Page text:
Young at Heart

It is time for one wine to get its yearly debut, while a fizz is still seeing a huge increase in UK sales.

Image: Pincasso/

Every year on the third Thursday of November, the young red vin de primeur Beaujolais nouveau is released on to the market in a frenzy of promotion, buying and drinking.

Just six to eight weeks old, the wine is intended for immediate consumption, though it will last in bottle for up to two years.

Not everyone is a fan and the quality or otherwise of the light fruity Gamay wine is hotly contested. What is certain is that the night of 16 November, and the weekend following, will see many parties at various wine bars given over to boisterous testing of this year’s bottling.

The Majestic wine warehouse chain says that last year it was surprisingly popular in their stores and they will certainly be putting on a promotion this year.

At the time of All at Sea going to press, the wine is not yet ready for tasting or bottling and the buyers have to race against time with only a few days to find and ship their stock when the lock gates open.

Majestic’s price point is likely to be £9.99 per single bottle but with generous discounts for multi buys.

Make the occasion a theme for a dinner party or sailing club Saturday evening special event. Serve the Beaujolais chilled. Menu: French cruditées, chicken coq au vin, soft brie or camembert cheeses. That is the way to do it!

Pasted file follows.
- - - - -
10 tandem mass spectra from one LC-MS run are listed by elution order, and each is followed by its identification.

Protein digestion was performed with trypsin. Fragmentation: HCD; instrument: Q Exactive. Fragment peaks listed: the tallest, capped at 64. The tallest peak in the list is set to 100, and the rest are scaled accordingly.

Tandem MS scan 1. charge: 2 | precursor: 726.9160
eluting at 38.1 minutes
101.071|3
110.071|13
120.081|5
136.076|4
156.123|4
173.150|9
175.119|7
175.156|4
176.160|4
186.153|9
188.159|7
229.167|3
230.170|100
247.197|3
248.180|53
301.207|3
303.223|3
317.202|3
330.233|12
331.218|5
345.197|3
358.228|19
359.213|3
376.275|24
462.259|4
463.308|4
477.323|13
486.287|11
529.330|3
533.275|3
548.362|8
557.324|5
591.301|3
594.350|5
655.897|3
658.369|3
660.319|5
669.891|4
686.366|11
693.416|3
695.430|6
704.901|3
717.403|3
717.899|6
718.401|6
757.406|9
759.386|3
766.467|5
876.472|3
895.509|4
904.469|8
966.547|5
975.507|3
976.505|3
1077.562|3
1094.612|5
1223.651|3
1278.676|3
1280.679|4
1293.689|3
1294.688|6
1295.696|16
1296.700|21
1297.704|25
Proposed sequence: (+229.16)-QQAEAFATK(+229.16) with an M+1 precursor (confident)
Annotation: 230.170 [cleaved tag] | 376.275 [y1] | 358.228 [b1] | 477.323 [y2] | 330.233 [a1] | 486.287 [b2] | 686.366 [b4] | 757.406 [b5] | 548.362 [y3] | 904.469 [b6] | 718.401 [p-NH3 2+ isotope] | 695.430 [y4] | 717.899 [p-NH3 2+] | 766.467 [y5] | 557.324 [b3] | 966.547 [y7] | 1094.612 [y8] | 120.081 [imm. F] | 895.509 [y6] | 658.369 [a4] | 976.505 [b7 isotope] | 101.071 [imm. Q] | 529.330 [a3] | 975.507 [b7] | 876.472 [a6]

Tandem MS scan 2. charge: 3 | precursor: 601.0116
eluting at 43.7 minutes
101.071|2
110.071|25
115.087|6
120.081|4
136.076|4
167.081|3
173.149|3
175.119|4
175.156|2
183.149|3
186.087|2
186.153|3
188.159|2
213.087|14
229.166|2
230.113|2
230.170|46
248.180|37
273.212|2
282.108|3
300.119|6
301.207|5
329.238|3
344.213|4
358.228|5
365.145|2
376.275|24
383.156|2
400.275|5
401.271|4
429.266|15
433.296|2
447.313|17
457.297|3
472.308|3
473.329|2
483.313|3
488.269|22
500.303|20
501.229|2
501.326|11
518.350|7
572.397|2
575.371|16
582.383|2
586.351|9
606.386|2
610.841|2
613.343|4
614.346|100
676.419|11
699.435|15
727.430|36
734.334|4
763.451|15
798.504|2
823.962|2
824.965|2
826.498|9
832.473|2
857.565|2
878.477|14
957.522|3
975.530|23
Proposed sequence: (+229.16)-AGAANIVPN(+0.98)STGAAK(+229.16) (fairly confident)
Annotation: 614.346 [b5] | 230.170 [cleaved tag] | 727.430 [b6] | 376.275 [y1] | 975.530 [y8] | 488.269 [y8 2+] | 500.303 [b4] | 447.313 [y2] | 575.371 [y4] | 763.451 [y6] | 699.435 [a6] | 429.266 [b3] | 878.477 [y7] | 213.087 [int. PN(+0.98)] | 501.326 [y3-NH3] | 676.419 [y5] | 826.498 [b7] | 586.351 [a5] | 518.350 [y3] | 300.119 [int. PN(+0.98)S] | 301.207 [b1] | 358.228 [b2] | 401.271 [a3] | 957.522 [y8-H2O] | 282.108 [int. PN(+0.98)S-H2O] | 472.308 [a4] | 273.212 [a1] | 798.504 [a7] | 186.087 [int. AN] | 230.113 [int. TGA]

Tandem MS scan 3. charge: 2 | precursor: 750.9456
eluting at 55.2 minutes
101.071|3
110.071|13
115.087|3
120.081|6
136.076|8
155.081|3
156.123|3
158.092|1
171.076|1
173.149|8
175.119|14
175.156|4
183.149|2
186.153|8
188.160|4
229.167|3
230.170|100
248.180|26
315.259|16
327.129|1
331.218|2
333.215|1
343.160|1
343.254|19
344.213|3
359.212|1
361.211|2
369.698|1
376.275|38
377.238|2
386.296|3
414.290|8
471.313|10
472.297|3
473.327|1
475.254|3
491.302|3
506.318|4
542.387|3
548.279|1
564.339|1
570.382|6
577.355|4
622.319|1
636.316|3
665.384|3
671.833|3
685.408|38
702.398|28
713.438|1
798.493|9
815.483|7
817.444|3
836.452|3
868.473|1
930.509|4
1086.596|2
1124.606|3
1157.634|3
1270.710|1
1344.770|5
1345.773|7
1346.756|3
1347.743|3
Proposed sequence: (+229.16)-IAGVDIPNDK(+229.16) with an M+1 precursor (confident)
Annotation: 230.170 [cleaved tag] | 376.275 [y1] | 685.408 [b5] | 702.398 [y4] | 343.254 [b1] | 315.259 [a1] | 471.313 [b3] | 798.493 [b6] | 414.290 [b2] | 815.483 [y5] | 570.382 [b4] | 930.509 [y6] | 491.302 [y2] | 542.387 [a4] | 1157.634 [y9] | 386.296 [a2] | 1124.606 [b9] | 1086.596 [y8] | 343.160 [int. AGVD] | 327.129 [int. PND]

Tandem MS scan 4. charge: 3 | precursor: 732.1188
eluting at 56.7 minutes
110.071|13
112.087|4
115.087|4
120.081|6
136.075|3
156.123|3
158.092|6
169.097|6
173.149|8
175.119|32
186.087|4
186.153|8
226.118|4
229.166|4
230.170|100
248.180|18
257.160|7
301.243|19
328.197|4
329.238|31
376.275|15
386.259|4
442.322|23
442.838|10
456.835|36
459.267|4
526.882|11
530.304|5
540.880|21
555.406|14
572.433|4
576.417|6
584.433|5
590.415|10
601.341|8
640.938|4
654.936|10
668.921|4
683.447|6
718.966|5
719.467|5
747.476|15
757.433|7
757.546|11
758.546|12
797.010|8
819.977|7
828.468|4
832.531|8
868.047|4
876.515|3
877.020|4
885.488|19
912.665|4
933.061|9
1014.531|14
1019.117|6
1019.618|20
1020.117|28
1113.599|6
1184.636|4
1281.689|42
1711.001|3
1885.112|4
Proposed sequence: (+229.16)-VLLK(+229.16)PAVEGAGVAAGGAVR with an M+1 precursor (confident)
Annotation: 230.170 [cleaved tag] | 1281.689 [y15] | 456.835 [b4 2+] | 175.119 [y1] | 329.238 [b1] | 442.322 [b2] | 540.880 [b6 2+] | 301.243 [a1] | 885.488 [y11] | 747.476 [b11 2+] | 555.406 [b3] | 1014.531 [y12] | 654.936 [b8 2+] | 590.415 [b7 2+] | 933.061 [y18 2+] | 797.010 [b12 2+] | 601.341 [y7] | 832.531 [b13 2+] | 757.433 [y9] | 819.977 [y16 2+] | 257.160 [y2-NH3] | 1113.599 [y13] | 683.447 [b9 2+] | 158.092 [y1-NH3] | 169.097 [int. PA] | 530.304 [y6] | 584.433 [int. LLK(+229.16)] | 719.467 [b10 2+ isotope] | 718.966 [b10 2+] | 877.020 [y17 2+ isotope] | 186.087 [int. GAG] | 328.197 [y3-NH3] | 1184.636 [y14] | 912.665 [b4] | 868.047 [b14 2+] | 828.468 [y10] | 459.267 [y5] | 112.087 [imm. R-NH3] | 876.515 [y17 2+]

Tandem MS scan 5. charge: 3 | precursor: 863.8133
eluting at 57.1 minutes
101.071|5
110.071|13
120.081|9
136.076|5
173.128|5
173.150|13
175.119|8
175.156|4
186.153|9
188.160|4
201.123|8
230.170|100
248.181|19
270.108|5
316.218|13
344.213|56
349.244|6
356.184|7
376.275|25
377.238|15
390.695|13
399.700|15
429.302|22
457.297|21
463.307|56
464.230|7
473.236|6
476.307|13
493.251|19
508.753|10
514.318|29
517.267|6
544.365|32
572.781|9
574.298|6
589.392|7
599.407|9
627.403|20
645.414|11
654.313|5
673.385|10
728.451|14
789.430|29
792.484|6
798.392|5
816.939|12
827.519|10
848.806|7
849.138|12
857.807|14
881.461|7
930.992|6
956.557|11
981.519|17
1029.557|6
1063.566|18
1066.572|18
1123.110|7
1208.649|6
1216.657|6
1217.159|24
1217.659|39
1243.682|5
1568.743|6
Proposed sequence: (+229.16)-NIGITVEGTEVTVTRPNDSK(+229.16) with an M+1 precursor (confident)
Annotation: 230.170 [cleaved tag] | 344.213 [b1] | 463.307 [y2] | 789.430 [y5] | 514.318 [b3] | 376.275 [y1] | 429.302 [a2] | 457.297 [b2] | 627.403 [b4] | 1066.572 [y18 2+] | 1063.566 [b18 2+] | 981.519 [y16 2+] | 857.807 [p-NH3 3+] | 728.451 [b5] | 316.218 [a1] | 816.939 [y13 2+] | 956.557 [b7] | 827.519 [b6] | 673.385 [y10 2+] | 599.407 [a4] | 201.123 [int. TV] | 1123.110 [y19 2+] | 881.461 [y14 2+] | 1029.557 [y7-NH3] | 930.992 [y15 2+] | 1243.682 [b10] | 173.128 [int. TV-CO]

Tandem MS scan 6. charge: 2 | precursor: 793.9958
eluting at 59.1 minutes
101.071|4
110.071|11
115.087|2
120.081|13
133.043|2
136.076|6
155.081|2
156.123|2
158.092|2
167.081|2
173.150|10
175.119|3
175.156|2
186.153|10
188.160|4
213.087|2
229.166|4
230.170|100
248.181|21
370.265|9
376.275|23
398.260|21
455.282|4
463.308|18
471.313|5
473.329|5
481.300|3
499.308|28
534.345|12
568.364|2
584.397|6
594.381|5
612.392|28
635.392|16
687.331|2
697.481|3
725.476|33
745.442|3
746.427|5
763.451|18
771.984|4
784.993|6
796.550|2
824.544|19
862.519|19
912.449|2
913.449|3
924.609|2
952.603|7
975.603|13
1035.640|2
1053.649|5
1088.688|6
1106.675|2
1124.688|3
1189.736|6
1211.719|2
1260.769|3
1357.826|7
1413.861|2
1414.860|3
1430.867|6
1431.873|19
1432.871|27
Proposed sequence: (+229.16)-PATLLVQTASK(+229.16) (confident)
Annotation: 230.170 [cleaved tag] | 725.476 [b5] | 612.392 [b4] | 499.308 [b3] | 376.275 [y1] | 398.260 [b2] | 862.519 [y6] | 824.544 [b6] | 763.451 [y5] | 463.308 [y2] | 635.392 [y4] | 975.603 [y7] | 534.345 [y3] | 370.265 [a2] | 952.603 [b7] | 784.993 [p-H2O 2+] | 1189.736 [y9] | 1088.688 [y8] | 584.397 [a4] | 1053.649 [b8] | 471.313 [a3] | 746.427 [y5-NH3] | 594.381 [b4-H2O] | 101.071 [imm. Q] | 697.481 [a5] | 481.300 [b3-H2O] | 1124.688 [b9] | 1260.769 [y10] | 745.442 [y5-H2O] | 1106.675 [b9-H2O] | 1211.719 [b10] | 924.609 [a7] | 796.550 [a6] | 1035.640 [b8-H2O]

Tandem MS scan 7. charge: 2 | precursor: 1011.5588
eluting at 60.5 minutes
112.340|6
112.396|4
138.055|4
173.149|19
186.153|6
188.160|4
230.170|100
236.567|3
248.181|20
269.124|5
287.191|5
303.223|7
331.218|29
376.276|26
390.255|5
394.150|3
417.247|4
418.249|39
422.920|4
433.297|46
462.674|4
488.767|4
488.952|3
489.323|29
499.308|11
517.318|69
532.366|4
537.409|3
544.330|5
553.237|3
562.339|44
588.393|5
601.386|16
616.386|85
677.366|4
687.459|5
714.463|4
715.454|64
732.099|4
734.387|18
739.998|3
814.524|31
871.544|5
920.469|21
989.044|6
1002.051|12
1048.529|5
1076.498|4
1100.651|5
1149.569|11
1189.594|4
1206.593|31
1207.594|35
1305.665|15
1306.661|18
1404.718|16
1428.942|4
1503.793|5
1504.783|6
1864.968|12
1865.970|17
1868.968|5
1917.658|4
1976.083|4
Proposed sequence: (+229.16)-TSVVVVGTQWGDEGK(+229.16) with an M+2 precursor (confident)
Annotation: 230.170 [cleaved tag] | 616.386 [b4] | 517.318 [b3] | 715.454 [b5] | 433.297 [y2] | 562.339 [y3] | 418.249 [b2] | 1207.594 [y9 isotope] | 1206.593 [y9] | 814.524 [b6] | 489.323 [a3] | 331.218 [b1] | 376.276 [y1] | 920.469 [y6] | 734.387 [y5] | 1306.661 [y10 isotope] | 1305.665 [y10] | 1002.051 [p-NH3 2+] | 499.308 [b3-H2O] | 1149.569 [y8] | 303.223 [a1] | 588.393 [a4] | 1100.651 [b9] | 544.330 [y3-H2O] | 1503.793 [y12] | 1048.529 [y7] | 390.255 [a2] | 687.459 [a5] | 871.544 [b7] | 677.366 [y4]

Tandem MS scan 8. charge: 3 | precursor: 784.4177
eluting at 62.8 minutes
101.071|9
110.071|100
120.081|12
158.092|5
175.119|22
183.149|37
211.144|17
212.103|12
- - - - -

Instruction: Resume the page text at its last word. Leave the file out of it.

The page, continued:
Fizz wars

Freixenet has entered the Prosecco market at a premium price.

In the UK, Prosecco sales have risen by 72 per cent since 2012, and our 2016 consumption grew by 30 per cent. We drank 2.5 times more Prosecco than the Italians did in 2016, according to market research company IRI, while Cava dropped by six per cent.

Prosecco can only be made from Glera grapes and in the northern Italy region around Veneto. To meet the increasing demand, the approved growing area is being expanded by 3,000 hectares over the next three years and Freixenet has set up new production facilities within the DC area.

Freixenet dominates the global Cava market and has suffered most from falling Cava sales versus Prosecco’s growth. They think the strength of their brand name in the sparkling wine sector will sweep them to the top of the Prosecco tree too.

“We want to be the consumer’s first choice for sparkling wine, and in the UK that means we must have a Prosecco,” said Freixenet UK MD Damian Clarke.

It is not everywhere yet but is available at Tesco for £12 in a classy, cut glass 75cl bottle at 11 per cent abv, positioned, says Clarke, as a premium “special occasion Prosecco”. It has a pale green colour and a crunchy apple flavour with a touch of sweetness. Why not give it a try this Christmas?

The issue of price

In early September when Lidl offered a promotional six bottles of its own Prosecco for £20 – about £3.30 a bottle – there were reports that disorderly queues and wrestling in the aisles broke out. Supplies quickly ran out which apparently took Lidl by surprise.

While we all look for price bargains, the risk is that permanent low prices can only be met with a loss of strict compliance to the AOC and quality. So buyer beware.


Advent calendar

A neat idea as a gift or for the Christmas home bar stock – The Beer Hawk Advent Calendar is filled with 24 novelty beers, “Belgian classics, crafty cans, German brilliance and British beauties” they say.

£65, free delivery